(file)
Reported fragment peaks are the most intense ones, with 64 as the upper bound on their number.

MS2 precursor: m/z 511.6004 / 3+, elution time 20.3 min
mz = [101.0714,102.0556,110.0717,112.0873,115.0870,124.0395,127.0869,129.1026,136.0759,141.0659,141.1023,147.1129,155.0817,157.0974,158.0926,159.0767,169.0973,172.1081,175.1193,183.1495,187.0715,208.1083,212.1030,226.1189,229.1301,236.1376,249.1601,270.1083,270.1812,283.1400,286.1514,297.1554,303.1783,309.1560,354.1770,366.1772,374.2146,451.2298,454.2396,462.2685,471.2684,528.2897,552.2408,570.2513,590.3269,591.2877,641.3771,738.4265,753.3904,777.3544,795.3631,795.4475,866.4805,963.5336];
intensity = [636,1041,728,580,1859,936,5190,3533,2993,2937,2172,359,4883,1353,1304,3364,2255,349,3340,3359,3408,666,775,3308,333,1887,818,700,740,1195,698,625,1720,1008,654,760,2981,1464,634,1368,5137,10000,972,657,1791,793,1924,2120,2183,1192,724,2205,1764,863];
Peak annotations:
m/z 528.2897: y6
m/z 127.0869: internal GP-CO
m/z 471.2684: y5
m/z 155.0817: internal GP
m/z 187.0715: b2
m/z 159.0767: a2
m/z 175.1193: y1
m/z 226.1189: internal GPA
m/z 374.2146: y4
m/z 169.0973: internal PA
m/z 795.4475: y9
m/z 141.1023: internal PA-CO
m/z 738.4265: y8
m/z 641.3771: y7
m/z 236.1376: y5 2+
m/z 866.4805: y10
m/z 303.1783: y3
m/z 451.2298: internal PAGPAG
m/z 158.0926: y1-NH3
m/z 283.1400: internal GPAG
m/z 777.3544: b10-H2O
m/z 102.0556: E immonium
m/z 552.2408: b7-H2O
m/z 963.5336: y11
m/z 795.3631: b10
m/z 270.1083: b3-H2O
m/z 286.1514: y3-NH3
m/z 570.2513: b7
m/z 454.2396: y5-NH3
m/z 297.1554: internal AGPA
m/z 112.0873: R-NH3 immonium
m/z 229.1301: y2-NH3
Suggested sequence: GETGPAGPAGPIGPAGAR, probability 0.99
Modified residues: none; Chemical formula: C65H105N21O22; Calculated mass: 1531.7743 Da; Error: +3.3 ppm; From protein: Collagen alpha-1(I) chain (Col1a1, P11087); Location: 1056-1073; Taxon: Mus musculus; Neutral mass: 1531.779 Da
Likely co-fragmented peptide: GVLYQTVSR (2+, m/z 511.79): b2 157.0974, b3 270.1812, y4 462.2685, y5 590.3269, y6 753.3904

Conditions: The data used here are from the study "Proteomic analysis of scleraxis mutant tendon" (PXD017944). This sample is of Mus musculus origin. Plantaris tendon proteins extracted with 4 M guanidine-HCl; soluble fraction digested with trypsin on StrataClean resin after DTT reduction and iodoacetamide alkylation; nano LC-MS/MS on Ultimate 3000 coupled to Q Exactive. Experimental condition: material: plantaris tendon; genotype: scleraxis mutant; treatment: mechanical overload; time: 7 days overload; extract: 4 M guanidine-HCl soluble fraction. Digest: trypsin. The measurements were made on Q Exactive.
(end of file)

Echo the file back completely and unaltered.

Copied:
Reported fragment peaks are the most intense ones, with 64 as the upper bound on their number.

MS2 precursor: m/z 511.6004 / 3+, elution time 20.3 min
mz = [101.0714,102.0556,110.0717,112.0873,115.0870,124.0395,127.0869,129.1026,136.0759,141.0659,141.1023,147.1129,155.0817,157.0974,158.0926,159.0767,169.0973,172.1081,175.1193,183.1495,187.0715,208.1083,212.1030,226.1189,229.1301,236.1376,249.1601,270.1083,270.1812,283.1400,286.1514,297.1554,303.1783,309.1560,354.1770,366.1772,374.2146,451.2298,454.2396,462.2685,471.2684,528.2897,552.2408,570.2513,590.3269,591.2877,641.3771,738.4265,753.3904,777.3544,795.3631,795.4475,866.4805,963.5336];
intensity = [636,1041,728,580,1859,936,5190,3533,2993,2937,2172,359,4883,1353,1304,3364,2255,349,3340,3359,3408,666,775,3308,333,1887,818,700,740,1195,698,625,1720,1008,654,760,2981,1464,634,1368,5137,10000,972,657,1791,793,1924,2120,2183,1192,724,2205,1764,863];
Peak annotations:
m/z 528.2897: y6
m/z 127.0869: internal GP-CO
m/z 471.2684: y5
m/z 155.0817: internal GP
m/z 187.0715: b2
m/z 159.0767: a2
m/z 175.1193: y1
m/z 226.1189: internal GPA
m/z 374.2146: y4
m/z 169.0973: internal PA
m/z 795.4475: y9
m/z 141.1023: internal PA-CO
m/z 738.4265: y8
m/z 641.3771: y7
m/z 236.1376: y5 2+
m/z 866.4805: y10
m/z 303.1783: y3
m/z 451.2298: internal PAGPAG
m/z 158.0926: y1-NH3
m/z 283.1400: internal GPAG
m/z 777.3544: b10-H2O
m/z 102.0556: E immonium
m/z 552.2408: b7-H2O
m/z 963.5336: y11
m/z 795.3631: b10
m/z 270.1083: b3-H2O
m/z 286.1514: y3-NH3
m/z 570.2513: b7
m/z 454.2396: y5-NH3
m/z 297.1554: internal AGPA
m/z 112.0873: R-NH3 immonium
m/z 229.1301: y2-NH3
Suggested sequence: GETGPAGPAGPIGPAGAR, probability 0.99
Modified residues: none; Chemical formula: C65H105N21O22; Calculated mass: 1531.7743 Da; Error: +3.3 ppm; From protein: Collagen alpha-1(I) chain (Col1a1, P11087); Location: 1056-1073; Taxon: Mus musculus; Neutral mass: 1531.779 Da
Likely co-fragmented peptide: GVLYQTVSR (2+, m/z 511.79): b2 157.0974, b3 270.1812, y4 462.2685, y5 590.3269, y6 753.3904

Conditions: The data used here are from the study "Proteomic analysis of scleraxis mutant tendon" (PXD017944). This sample is of Mus musculus origin. Plantaris tendon proteins extracted with 4 M guanidine-HCl; soluble fraction digested with trypsin on StrataClean resin after DTT reduction and iodoacetamide alkylation; nano LC-MS/MS on Ultimate 3000 coupled to Q Exactive. Experimental condition: material: plantaris tendon; genotype: scleraxis mutant; treatment: mechanical overload; time: 7 days overload; extract: 4 M guanidine-HCl soluble fraction. Digest: trypsin. The measurements were made on Q Exactive.